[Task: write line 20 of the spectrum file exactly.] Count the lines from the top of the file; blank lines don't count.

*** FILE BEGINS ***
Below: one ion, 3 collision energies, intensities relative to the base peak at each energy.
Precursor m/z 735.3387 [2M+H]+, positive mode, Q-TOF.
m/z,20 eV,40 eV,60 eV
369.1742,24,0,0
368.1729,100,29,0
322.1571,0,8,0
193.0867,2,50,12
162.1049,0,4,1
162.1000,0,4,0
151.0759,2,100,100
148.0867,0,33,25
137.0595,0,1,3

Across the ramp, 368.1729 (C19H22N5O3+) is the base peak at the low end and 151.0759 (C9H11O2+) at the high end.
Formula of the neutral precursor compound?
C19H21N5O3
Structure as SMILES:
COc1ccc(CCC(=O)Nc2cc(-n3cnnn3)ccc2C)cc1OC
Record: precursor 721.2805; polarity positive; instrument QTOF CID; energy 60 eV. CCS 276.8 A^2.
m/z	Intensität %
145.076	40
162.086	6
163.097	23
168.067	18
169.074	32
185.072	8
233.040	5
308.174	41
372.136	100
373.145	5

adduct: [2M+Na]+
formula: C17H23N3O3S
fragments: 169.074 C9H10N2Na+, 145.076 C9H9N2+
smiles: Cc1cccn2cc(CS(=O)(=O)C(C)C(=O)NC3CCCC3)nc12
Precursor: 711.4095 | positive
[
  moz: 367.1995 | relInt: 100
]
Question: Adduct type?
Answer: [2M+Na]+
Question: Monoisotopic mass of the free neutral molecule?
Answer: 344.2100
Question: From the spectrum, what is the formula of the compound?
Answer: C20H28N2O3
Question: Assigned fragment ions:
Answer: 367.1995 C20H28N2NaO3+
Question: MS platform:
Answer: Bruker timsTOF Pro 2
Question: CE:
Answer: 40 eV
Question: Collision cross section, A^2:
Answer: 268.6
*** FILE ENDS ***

145.076	40